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U.S. Steel Production

According to the American Iron and Steel Institute (AISI), U.S. raw steel production for the week ending May 4 was 1.9 million net tons, at a capacity utilization rate of 82.3%. The week’s production marked a 6.6% increase from production for the equivalent week in 2018. 

Meanwhile, year-to-date production through May 4 hit 33.7 million tons, at a capacity utilization rate of 81.7%. 

Japan’s Steel Exports

Japan’s steel export levels surged 18.3% in March compared with the previous month, S&P Global Platts reported.

Exports, however, fell 17.9% on a year-over-year basis, according to the report.

Dalian Iron Ore Futures

Dalian iron ore futures jumped 4% Tuesday, Reuters reported, partially aided by supply-side concerns stemming from Brazilian miner Vale’s Brucutu iron ore mining complex.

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According to the report, a court order reversed a previous decision that had allowed Vale to reopen its Brucutu mine in the state of Minas Gerais.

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This morning in metals news, U.S. Steel announced Thursday it plans to invest more than $1 billion at its Mon Valley Works facilities, Australian iron ore exports bounced back in April after being impacted by tropical cyclones in March and the zinc price fell to its lowest level in 2 1/2 months.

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U.S. Steel Announces $1B Investment

U.S. Steel announced today that it plans to invest more than $1 billion to build a “new sustainable endless casting and rolling facility” at its Edgar Thomson Plant in Braddock, Pennsylvania, and a cogeneration facility at its Clairton Plant in Clairton, Pennsylvania.

“The cutting-edge endless casting and rolling technology combines thin slab casting and hot rolled band production into one continuous process and will make Mon Valley Works the first facility of this type in the United States, and one of only a handful in the world,” the steelmaker said in a release.

First coil production is expected in 2022, the company said.

Australian Iron Ore Exports Pick Up

The Australian iron ore sector was impacted in late March by a pair of tropical cyclones that battered Western Australia, disrupting exports of the steelmaking raw material.

However, exports of iron ore from Australia did bounce back in April, Reuters reported.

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According to Reuters, exports rose 20% month over month in April, rising to 69.1 million tons of iron ore.

Zinc Price Falls

Zinc prices fell to their lowest levels since mid-March, Reuters reported, on concerns regarding demand and rising inventories.

Source: Tesla

Before we head into the weekend, let’s take a look back at the week that was and some of the metals storylines here on MetalMiner:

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MetalMiner’s Annual Outlook provides 2019 buying strategies for carbon steel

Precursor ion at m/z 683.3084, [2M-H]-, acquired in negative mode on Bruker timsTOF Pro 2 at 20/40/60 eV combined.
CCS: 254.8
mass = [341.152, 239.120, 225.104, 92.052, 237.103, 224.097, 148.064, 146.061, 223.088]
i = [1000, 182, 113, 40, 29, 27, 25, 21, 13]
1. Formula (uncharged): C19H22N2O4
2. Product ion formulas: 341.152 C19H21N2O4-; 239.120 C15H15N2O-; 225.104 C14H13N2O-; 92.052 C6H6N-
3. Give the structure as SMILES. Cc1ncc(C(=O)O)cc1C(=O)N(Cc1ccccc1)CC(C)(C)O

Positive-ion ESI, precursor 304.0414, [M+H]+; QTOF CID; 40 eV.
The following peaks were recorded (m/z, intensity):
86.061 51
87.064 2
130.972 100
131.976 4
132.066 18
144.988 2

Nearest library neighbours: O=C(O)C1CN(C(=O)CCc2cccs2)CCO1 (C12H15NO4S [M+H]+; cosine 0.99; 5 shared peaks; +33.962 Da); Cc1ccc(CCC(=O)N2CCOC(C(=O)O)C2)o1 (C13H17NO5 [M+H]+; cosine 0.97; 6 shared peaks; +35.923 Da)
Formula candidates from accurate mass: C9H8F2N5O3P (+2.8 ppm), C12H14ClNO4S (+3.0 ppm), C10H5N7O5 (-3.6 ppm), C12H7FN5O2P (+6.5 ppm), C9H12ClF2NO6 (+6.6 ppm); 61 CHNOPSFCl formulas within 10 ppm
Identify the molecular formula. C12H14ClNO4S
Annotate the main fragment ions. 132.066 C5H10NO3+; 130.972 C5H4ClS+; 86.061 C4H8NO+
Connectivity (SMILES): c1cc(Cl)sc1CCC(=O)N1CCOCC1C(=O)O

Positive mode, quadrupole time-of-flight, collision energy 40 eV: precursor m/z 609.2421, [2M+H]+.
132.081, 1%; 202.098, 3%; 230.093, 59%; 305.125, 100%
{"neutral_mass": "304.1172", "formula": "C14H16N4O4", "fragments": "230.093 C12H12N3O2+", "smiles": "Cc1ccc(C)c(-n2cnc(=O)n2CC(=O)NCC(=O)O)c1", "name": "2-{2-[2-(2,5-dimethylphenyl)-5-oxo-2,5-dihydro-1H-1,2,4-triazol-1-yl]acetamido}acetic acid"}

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Amidst the trade tension that exists between the United States and India, now comes a report that India’s steel exports to the U.S. last year fell by a whopping 49%.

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On the other hand, exports of Indian aluminum went up by 58%.

The report by the independent Congressional Research Service (CRS), which said the value of Indian steel exports to U.S. was down to U.S. $372 million but aluminum was up to $221 million.

The U.S. had imported steel and aluminum products totaling $29.5 billion and $17.6 billion, respectively, in 2018.

Quoting from the CRS report, the Hindu Business Line said the countries to see the largest declines in the value of their steel exports to the U.S. were:

  • South Korea (-$430 million, -15%)
  • Turkey (-$413 million, -35%)
  • India (-$372 million, -49%)

There were major increases in imports from the European Union (+$567 million, +22%), Mexico (+$508 million, +20%) and Canada (+$404 million, +19%).

According to the CSR, the countries seeing the largest declines in their export totals to the U.S. were:

  • China (-$729 million, -40%)
  • Russia (-$676 million, -42%)
  • Canada (-$294 million, – 4%)

Major increases were from:

  • the E.U. (+$ 395 million,+9%)
  • India (+$ 221 million,+58%)
  • Oman (+$186 million, +200%).

Last year, U.S. President Donald Trump decided to impose blanket tariffs on steel and aluminum imports, which applied to India, as well as other countries (such as China). India then proposed retaliatory tariffs against U.S. agricultural products, including apples and lentils, which experts believed would have had an adverse impact on American exports worth nearly U.S. $900 million.

However, India has continued to defer with respect to this option.

The U.S. president had given temporary exemption to several countries from the tariffs pending negotiations. Later, permanent tariff exemptions in exchange for quantitative limitations on U.S. imports were announced covering steel for Brazil and South Korea, and both steel and aluminum for Argentina.

The latest CRS report pointed out that one of the U.S.’s major concerns was overcapacity in steel and aluminum production led by China.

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The U.S. had imposed extensive anti-dumping and countervailing duties on Chinese steel imports to counter the latter’s unfair trade practices, but experts believe the size of Chinese production continues to depress prices globally, according to the CRS report.